Selling your gold
If you are interested in selling us your gold, you can find information on this page about the process. Whether you are sending your gold to online buyers, or stopping into jewelry stores that advertise “we buy gold,” there are a slew of options available to those eager to sell. Just keep in mind that the prices your jewelry can fetch vary widely.
As a rule, the weight and karat of the gold determines its value. Ten-karat gold means that it has 42% gold content and 58% other metals. Fourteen-karat gold is actually 58% pure gold and about 75% of the content of 18-karat jewelry is gold.
Sellers should opt for a reputable neighborhood jewelry store over a company that advertises late at night on cable. Consumers can check the Better Business Bureau’s site for consumer complaints against a company.
Know your weights
The weight of gold helps determine its value, but keep in mind that jewelers use a different measurement standard called a Troy ounce. U.S. scales will measure 28 grams per ounce, while gold is measured at 31.1 grams per Troy ounce.
Some dealers may also use a system of weights called pennyweight (dwt) to measure a Troy ounce, while others will use grams. A pennyweight is the equivalent of 1.555 grams.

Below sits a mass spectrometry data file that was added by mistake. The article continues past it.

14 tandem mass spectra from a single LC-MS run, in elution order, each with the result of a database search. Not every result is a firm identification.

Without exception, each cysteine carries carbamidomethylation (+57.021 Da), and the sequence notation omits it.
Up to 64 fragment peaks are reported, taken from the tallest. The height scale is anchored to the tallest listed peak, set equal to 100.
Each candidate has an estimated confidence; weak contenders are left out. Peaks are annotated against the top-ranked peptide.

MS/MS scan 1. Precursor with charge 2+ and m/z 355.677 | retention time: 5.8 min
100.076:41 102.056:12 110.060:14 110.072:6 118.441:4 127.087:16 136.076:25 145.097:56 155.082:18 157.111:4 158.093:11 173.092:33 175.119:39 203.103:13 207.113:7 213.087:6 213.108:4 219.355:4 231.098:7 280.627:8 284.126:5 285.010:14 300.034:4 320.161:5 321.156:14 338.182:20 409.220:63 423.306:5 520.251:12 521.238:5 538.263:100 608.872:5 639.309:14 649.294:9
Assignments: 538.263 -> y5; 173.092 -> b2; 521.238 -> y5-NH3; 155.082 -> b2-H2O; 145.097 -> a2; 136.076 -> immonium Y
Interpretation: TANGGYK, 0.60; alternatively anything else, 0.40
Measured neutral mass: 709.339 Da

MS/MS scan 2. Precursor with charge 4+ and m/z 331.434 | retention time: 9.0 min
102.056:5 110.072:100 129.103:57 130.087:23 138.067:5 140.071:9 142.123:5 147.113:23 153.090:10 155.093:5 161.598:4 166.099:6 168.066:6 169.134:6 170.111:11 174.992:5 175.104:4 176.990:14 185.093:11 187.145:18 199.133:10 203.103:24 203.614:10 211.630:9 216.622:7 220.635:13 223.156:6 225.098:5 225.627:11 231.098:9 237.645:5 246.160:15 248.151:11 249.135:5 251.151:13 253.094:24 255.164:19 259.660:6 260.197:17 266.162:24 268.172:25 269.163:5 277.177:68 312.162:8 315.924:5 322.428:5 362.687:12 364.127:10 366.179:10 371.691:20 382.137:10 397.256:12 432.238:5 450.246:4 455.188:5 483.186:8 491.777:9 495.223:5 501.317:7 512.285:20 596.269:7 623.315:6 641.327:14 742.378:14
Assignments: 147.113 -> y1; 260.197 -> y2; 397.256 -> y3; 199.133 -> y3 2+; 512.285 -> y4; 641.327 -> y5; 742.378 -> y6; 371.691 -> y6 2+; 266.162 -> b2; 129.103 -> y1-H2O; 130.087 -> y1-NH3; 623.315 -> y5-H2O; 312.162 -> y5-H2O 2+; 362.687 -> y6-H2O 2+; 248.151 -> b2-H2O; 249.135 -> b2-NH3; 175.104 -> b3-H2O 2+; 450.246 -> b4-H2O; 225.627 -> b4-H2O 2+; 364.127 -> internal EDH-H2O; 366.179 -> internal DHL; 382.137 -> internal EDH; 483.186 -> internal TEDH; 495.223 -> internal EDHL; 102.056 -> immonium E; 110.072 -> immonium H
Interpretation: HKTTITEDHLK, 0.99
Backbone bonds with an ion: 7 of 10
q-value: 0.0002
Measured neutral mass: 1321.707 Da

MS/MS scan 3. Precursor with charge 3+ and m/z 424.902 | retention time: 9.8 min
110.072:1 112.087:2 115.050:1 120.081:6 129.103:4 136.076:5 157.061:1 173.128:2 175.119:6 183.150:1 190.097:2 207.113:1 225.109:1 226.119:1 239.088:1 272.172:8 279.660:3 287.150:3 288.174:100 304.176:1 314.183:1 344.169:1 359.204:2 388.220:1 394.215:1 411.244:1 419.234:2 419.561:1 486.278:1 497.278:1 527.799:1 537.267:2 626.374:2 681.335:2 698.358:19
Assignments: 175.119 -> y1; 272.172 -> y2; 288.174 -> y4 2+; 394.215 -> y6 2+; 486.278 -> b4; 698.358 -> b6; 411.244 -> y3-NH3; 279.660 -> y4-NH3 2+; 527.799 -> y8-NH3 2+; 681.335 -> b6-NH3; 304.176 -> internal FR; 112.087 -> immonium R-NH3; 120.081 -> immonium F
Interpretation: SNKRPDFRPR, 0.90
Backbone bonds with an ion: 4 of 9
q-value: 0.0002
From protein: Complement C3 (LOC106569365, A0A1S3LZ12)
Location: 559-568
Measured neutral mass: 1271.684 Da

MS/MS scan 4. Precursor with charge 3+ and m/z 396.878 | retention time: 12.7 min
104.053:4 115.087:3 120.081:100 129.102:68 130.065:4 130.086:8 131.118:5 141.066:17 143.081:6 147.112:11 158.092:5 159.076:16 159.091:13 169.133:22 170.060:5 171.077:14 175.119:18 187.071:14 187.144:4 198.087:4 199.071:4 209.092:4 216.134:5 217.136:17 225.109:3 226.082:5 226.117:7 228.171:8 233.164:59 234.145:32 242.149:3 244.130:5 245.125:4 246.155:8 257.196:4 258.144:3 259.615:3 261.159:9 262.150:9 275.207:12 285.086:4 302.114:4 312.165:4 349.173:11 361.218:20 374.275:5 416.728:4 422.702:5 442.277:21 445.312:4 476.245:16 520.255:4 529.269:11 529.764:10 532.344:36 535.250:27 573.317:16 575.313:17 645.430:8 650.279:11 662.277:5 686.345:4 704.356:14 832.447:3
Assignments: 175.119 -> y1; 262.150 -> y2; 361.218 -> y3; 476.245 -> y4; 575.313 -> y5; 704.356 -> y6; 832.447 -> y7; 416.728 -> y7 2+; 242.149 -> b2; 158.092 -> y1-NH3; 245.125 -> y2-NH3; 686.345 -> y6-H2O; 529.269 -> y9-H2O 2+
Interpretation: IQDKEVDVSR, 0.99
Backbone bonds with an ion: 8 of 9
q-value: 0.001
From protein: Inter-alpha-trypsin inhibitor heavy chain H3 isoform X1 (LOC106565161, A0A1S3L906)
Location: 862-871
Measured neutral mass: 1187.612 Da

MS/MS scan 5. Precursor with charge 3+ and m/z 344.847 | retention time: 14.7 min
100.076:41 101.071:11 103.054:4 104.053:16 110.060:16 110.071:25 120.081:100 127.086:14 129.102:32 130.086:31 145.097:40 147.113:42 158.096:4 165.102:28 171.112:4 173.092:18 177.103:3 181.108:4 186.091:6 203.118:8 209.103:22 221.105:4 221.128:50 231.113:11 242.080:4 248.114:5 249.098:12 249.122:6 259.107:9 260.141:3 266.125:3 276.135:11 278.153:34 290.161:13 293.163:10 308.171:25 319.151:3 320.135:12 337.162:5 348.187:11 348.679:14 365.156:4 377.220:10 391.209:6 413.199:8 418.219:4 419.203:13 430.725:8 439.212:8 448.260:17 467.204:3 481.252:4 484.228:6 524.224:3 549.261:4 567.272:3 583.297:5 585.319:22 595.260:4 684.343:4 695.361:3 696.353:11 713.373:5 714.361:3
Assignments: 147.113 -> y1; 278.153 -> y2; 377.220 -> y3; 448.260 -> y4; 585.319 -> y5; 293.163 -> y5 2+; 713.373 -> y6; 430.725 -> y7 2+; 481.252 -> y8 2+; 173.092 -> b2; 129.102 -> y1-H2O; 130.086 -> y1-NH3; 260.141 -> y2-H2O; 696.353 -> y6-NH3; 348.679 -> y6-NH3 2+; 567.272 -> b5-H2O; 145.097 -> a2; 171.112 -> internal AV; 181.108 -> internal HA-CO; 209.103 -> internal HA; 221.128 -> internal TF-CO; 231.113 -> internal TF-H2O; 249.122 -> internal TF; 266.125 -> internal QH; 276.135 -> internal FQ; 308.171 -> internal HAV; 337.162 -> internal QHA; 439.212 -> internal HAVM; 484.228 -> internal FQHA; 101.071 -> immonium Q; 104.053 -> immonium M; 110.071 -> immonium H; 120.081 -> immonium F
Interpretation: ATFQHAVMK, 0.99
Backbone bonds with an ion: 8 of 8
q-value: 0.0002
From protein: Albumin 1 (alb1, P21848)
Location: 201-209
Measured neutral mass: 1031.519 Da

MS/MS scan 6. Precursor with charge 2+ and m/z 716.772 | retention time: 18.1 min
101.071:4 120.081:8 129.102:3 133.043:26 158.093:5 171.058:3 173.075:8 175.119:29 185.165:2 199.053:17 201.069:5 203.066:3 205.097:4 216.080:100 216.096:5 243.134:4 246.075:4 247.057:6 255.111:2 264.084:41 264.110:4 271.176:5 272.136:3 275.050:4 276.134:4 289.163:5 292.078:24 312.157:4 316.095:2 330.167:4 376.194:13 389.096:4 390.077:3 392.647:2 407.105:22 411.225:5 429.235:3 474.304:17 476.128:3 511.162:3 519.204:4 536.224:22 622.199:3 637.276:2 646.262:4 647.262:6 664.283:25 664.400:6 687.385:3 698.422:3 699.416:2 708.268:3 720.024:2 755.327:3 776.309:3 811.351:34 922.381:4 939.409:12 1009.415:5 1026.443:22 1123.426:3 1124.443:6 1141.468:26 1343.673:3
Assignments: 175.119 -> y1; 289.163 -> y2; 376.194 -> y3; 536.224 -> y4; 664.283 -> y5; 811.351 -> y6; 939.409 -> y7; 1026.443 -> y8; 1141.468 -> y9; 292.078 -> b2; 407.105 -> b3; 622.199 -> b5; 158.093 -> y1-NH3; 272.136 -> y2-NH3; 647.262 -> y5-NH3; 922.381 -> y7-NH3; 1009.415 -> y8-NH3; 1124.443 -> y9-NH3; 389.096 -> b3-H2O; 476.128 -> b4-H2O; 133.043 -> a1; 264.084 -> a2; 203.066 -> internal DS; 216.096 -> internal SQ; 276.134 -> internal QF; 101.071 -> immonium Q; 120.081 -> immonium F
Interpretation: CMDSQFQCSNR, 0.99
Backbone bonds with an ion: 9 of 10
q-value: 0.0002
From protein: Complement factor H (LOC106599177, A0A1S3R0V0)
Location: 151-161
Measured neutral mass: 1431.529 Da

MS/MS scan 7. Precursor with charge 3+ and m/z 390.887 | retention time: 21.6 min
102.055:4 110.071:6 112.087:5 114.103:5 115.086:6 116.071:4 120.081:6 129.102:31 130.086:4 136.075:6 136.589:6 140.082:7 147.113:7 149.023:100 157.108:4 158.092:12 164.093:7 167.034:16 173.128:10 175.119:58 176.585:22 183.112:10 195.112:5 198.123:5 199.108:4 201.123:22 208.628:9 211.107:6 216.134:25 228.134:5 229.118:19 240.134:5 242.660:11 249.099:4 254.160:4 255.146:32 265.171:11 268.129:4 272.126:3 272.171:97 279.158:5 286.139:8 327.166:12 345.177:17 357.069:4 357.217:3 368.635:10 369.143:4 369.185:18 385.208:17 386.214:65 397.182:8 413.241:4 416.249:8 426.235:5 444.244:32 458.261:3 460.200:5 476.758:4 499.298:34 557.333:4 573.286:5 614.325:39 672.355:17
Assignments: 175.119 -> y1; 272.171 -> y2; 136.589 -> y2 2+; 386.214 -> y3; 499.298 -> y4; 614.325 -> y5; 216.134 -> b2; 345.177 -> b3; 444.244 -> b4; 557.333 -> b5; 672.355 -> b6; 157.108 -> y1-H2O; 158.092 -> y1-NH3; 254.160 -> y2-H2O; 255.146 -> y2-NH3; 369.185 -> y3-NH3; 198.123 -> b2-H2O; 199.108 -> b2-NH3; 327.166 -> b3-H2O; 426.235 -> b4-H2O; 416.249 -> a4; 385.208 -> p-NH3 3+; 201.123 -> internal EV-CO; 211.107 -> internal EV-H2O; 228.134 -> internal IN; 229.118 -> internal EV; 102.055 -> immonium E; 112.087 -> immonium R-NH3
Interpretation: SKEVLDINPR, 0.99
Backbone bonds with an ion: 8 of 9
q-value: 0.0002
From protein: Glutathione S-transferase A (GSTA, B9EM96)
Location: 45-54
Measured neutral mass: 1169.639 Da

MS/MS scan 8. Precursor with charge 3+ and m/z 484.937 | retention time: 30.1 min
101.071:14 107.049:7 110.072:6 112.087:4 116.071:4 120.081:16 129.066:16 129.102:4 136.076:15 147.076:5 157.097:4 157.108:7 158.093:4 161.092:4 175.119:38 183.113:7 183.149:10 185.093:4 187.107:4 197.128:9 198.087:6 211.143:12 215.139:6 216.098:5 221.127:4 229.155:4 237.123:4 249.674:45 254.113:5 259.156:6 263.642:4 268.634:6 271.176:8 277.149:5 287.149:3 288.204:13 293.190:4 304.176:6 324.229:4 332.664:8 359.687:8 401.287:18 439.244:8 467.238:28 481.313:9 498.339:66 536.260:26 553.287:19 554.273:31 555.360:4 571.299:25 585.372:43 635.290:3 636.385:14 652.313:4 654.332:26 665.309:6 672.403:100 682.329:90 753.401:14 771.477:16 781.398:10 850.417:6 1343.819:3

Be alert that a dealer does not weigh your gold by pennyweight but then pay you by the gram, a sneaky way for the dealer to pay you less for more weight of gold.
Know Your Karats
One karat equals 1/24 of pure gold by weight. So 14 karats would mean the jewelry was 14 parts gold and 10 parts other metals.
It is illegal for jewelry to be labeled “gold jewelry” if it is less than 10 karats. It is important to know the karats of your gold to make an informed decision on the scrap value of your jewelry.
Keep Your Karats Separate
Don’t let jewelry of different karat value be weighed together. Some dealers will weigh all jewelry together and pay you for the lowest karat value.
Know the current market price
You can call More Than Just Rings, or check online at www.goldprice.org, to verify the current market price for gold before you sell.
Some dealers know people are just looking for quick cash to put in their pockets and will offer you money for your gold that is lower than the actual value.
Bring Your I.D.
Gold buyers are required by law to ask for government-issued identification. This is a requirement designed to protect consumers by helping police investigate the sale of stolen property and prevent money laundering.
All reputable gold buyers comply with these rules.